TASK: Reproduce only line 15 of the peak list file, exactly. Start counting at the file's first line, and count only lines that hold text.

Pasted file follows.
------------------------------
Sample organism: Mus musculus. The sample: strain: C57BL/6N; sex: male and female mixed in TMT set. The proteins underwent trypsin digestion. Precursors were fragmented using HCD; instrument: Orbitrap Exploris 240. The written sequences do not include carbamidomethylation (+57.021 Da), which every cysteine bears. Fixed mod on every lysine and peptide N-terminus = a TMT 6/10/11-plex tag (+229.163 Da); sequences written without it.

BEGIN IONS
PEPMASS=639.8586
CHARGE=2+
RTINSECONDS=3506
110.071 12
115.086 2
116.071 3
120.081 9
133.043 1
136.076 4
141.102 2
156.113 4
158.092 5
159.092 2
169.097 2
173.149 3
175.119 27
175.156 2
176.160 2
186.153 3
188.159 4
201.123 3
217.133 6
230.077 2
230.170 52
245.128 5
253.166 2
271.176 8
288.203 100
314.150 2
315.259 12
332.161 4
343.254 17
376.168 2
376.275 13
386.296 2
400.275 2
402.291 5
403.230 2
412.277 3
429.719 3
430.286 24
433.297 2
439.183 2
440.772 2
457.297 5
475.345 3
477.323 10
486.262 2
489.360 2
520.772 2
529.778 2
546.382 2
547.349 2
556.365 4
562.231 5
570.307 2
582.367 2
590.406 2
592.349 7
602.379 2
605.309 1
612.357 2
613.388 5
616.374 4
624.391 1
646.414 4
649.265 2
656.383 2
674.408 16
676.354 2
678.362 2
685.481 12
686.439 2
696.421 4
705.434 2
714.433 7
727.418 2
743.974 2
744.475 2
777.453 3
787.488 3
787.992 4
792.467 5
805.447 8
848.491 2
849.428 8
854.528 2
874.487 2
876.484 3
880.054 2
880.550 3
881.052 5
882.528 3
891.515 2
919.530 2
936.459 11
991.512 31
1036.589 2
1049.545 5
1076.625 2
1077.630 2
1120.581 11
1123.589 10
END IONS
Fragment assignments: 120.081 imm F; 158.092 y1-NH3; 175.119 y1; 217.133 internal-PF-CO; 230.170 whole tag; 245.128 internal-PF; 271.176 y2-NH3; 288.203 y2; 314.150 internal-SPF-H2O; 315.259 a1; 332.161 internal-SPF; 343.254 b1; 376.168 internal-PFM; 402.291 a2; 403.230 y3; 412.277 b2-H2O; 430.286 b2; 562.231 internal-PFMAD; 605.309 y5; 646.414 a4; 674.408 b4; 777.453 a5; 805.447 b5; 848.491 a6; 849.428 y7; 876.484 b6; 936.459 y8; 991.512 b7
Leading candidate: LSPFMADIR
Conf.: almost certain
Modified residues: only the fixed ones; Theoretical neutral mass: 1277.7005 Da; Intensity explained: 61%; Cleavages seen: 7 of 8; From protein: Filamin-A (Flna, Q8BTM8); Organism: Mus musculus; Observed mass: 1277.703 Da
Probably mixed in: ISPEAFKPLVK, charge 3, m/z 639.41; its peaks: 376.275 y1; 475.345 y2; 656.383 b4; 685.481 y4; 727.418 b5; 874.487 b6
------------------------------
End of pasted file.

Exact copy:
159.092 2